Method of manufacturing an assembly of components joined by brazing, comprising the steps of: (i) forming said components of which at least one is made from a multi-layered brazing sheet product, the multi-layered brazing sheet product comprising a core sheet (a) having on at least one surface of said core sheet an aluminium clad layer (b), the aluminium clad layer being made of an aluminium alloy comprising silicon in an amount in the range of 2 to 18% by weight, and a layer (c) on the outer surface of said aluminium clad layer, the layer (c) comprising nickel and further at least bismuth in a range of at most 5% by weight; (ii) forming at least one other component of a metal dissimilar to the core sheet of the multi-layered brazing sheet product and selected from the group consisting of titanium, plated titanium, coated titanium, bronze, brass, stainless steel, plated stainless steel, coated stainless steel, nickel, nickel alloy, low-carbon steel, plated low-carbon steel, coated low-carbon steel, high-strength steel, coated high-strength steel, and plated high-strength steel; (iii) assembling the respective components into an assembly such that the layer (c) comprising nickel of the multi-layered brazing sheet faces in part or in whole the at least one other component of a metal dissimilar to the core sheet of the multi-layered brazing sheet product; (iv) brazing the assembly under a vacuum or in an inert atmosphere in the absence of a brazing-flux at elevated temperature for a period long enough for melting and spreading of the aluminium clad layer (b) and all layers exterior thereto; (v) cooling the brazed assembly.

A rigid composite metal panel comprising at least two parallel metal members, selected from the group consisting of metal plate and metal sheet, secured to the peaks and troughs of a corrugated aluminium stiffener sheet arranged between said parallel metal members, wherein the corrugated aluminium stiffener sheet is made from an aluminium brazing sheet product comprising a core sheet made of an aluminium alloy having on at least one surface of said core sheet clad an aluminium alloy clad layer, the aluminium alloy clad layer being made of an aluminium alloy comprising silicon in an amount in the range of 2 to 18% by weight, and a layer comprising nickel on an outer surface of said aluminium alloy clad layer.

A rigid metal composite panel comprising at least two parallel metal members, selected from the group consisting of metal plate and metal sheet, secured to aluminium stiffener sheet having a honeycomb structure arranged between said parallel metal members, wherein the aluminium stiffener sheet is made from an aluminium brazing sheet product comprising a core sheet made of an aluminium alloy having on at least one surface of said core sheet clad an aluminium alloy clad layer, the aluminium alloy clad layer being made of an aluminium alloy comprising silicon in an amount in the range of 2 to 18% by weight and a layer comprising nickel on an outer surface of said aluminium alloy clad layer.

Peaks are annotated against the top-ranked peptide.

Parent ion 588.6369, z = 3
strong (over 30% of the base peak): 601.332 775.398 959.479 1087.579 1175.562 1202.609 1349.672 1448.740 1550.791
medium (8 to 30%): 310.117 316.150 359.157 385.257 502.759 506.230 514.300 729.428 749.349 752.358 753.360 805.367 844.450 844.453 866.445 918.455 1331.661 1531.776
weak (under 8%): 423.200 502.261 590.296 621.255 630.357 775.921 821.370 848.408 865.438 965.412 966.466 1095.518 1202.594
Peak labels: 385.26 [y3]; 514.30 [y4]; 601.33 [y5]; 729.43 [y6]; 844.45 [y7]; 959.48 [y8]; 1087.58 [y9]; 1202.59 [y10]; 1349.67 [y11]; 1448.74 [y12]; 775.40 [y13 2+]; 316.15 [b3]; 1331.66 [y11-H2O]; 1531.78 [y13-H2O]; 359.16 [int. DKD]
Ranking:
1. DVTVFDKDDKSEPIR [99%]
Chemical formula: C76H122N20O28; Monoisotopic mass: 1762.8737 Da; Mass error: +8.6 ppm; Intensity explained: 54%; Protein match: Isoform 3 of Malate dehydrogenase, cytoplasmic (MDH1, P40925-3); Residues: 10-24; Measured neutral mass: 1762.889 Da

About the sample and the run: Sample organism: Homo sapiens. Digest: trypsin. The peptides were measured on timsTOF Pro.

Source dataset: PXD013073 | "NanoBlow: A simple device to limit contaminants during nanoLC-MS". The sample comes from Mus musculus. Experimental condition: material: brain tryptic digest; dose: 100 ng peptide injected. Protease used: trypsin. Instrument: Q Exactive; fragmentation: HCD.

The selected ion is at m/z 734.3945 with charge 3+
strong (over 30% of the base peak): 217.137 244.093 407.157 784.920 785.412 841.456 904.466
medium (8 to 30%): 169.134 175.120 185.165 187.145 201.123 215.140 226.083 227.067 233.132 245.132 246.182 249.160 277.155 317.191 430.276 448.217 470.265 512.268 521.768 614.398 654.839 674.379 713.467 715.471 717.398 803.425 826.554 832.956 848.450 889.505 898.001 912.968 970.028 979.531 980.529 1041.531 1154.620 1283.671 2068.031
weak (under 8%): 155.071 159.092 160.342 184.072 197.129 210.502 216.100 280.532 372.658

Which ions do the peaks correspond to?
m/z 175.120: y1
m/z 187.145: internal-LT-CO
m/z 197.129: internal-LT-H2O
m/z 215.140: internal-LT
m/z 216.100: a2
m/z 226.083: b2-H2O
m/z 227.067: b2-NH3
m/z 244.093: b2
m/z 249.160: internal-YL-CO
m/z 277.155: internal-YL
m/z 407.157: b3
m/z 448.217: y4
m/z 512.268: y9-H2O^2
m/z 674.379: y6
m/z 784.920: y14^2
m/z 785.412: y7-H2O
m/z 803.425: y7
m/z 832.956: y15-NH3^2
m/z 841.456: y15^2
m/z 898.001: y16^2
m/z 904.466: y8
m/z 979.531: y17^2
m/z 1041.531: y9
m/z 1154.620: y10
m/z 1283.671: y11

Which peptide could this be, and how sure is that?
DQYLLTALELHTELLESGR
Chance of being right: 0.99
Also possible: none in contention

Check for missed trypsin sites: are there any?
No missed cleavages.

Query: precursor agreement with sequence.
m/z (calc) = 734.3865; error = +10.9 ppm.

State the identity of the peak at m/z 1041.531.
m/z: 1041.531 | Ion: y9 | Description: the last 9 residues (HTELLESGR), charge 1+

A method of manufacturing a rigid composite metal panel, comprising the steps of: (a) providing parts, the parts comprising at least two parallel metal members selected from the group consisting of metal plate and metal sheet, and a corrugated aluminium stiffener sheet, wherein the corrugated aluminium stiffener sheet is made from an aluminium brazing sheet product comprising a core sheet made of an aluminium alloy having on at least one surface of said core sheet clad an aluminium alloy clad layer, the aluminium alloy clad layer being made of an aluminium alloy comprising silicon in an amount in the range of 2 to 18% by weight, and a layer comprising nickel on an outer surface of said aluminium alloy clad layer; (b) assembling the parts into an assembly such that the aluminium stiffener sheet is arranged between the parallel metal members; (c) joining the assembly into a rigid composite metal panel by heating the assembly under a vacuum or in an inert atmosphere in the absence of a brazing-flux material at elevated temperature of less than 600° C. for a period long enough for melting and spreading of the molten filler to form a joint between each parallel metal member and the corrugated aluminium stiffener sheet; (d) cooling of the joined composite metal panel.

A method of manufacturing a rigid composite metal panel, comprising the steps of: (a) providing parts, the parts comprising at least two parallel metal members selected from the group consisting of metal plate and metal sheet, and an aluminium stiffener sheet having a honeycomb structure arranged between said parallel metal members, wherein the aluminium stiffener sheet is made from an aluminium brazing sheet product comprising a core sheet made of an aluminium alloy having on at least one surface of said core sheet clad an aluminium alloy clad layer, the aluminium alloy clad layer being made of an aluminium alloy comprising silicon in an amount in the range of 2 to 18% by weight and a layer comprising nickel on an outer surface of said aluminium alloy clad layer; (b) assembling the parts into an assembly such that the aluminium stiffener sheet is arranged between the parallel metal members; (c) joining the assembly into a rigid composite metal panel by heating the assembly under a vacuum or in an inert atmosphere in the absence of a brazing-flux material at elevated temperature of less than 600° C. for a period long enough for melting and spreading of the molten filler to form a joint between each parallel metal member and the corrugated aluminium stiffener sheet; (d) cooling of the joined composite metal panel.